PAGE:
Internet Explorer has made a special provision for opt-out legacy cookies. Often when a user opts out of some online service, an opt-out cookie is used by the Web service to facilitate this choice. The success of this transaction sometimes relies on the ability of the browser to send this cookie in both first- and third-party contexts. However, with Internet Explorer, legacy cookies are leashed and are not sent in the third-party context. In response to this problem, Internet Explorer does not leash cookies where the name/value pair is "ID=OPT_OUT". (Please note that this name/value string is case- and space-sensitive.) Web sites should upgrade their opt-out cookies to use this syntax to ensure that legacy opt-out cookies are effective in Internet Explorer. Once Internet Explorer is installed, new opt-out cookies are handled just like any other non-legacy cookie.

Cookie Filtering and the Internet Explorer Security Zones

Up until now, we have been talking about the Internet zone. However, the new privacy features also affect cookie handling in the other security zones. The following table describes the cookie management practices for each of the security zones.

Security zoneCookie filtering
InternetCookie management is set by the user using the Privacy Preferences slider or Advanced Settings dialog box on the Privacy tab of Internet Options and on a per-site basis.
IntranetAccept and send all cookies, including legacy cookies. There is no per-site cookie management. (Same as Accept All Cookies setting on the Privacy Preferences slider.)
TrustedAccept and send all cookies, including legacy cookies. There is no per-site cookie management. (Same as Accept All Cookies setting on the Privacy Preferences slider.) In Windows Internet Explorer 7 and later, the user is prompted before accepting cookies, and per-site cookie settings apply.
RestrictedReject all cookies. Do not send any cookies. There is no per-site cookie management. (Same as Block All Cookies setting on the Privacy Preferences slider.)
LocalAccept all cookies, including legacy cookies. There is no per-site cookie management. (Same as Accept All Cookies setting on the Privacy Preferences slider.)

 

Other Key Privacy Features in Internet Explorer

  • P3P Privacy Policy Display: Internet Explorer retrieves full P3P policies and displays them in a user-friendly format.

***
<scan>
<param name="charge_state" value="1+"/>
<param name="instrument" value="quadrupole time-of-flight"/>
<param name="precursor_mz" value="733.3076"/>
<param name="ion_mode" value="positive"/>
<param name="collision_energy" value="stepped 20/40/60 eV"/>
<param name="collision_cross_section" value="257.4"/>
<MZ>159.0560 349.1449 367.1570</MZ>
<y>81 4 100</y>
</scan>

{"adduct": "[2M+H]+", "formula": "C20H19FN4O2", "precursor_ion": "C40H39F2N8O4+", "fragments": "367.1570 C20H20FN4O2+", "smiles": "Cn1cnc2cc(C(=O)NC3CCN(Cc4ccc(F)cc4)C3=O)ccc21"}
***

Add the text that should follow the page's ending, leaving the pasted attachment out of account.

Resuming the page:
• Per-Site Cookie Management: Through the Privacy Tab in the Internet Options dialog box, users can accept or deny cookies from individual Web sites. All existing cookies for a site are deleted when that site is added to the per-site list with the instruction to Deny all cookies from that site.
  • Advanced Settings: Users can accept, deny, or be prompted for cookies in both the first- and third-party contexts. The user can also choose to always allow session cookies. When a user chooses to be prompted, a dialog box appears so that a user can accept or reject a cookie. The dialog box also offers the user a chance to examine the cookie's name/value pair, expiration, compact policy, and whether it was sent in a first- or third-party context.
  • Import: Users can import an XML file that can customize cookie handling for compact policies in all security zones, except for the Restricted and Local zones, and on a per-site basis. For more information, see How to Create a Customized Privacy Import File.

What if the Privacy Features 'Broke' My Site?

It is likely that the Web site's behavior is dependent on cookies that are unexpectedly being rejected or suppressed. To avoid this, users can move the privacy preferences slider down to Accept All Cookies, or they can explicitly choose to allow a Web site's cookies by clicking the Site button on the Privacy tab of Internet Options and adding the site to the per-site list.

What Web Services Need To Do for Internet Explorer

To continue the successful deployment of cookies for use with Internet Explorer or its public preview, the best thing to do is to deploy P3P on your site. This involves first assessing your business practices, and then creating a comprehensive policy. Visit the P3P Project Web site and take advantage of the tools and resources. Many cookies without compact policies will be rejected by default, so deploying P3P with compact policies is critical for maintaining your Web services. Addressing Internet privacy is the responsibility of the entire industry, and now is the time to take steps toward these sensible, interoperable solutions.

Related topics

Conceptual
How to Deploy P3P Privacy Policies on Your Web Site
How to Create a Customized Privacy Import File
Internet Explorer Privacy Feature FAQ
Privacy Reference Documentation
Other Resources
W3C: Platform for Privacy Preferences (P3P) Project
candidate recommendation
Platform for Privacy Preferences (P3P) specification
The Platform for Privacy Preferences Deployment Guide

 

 

Show:
© 2014 Microsoft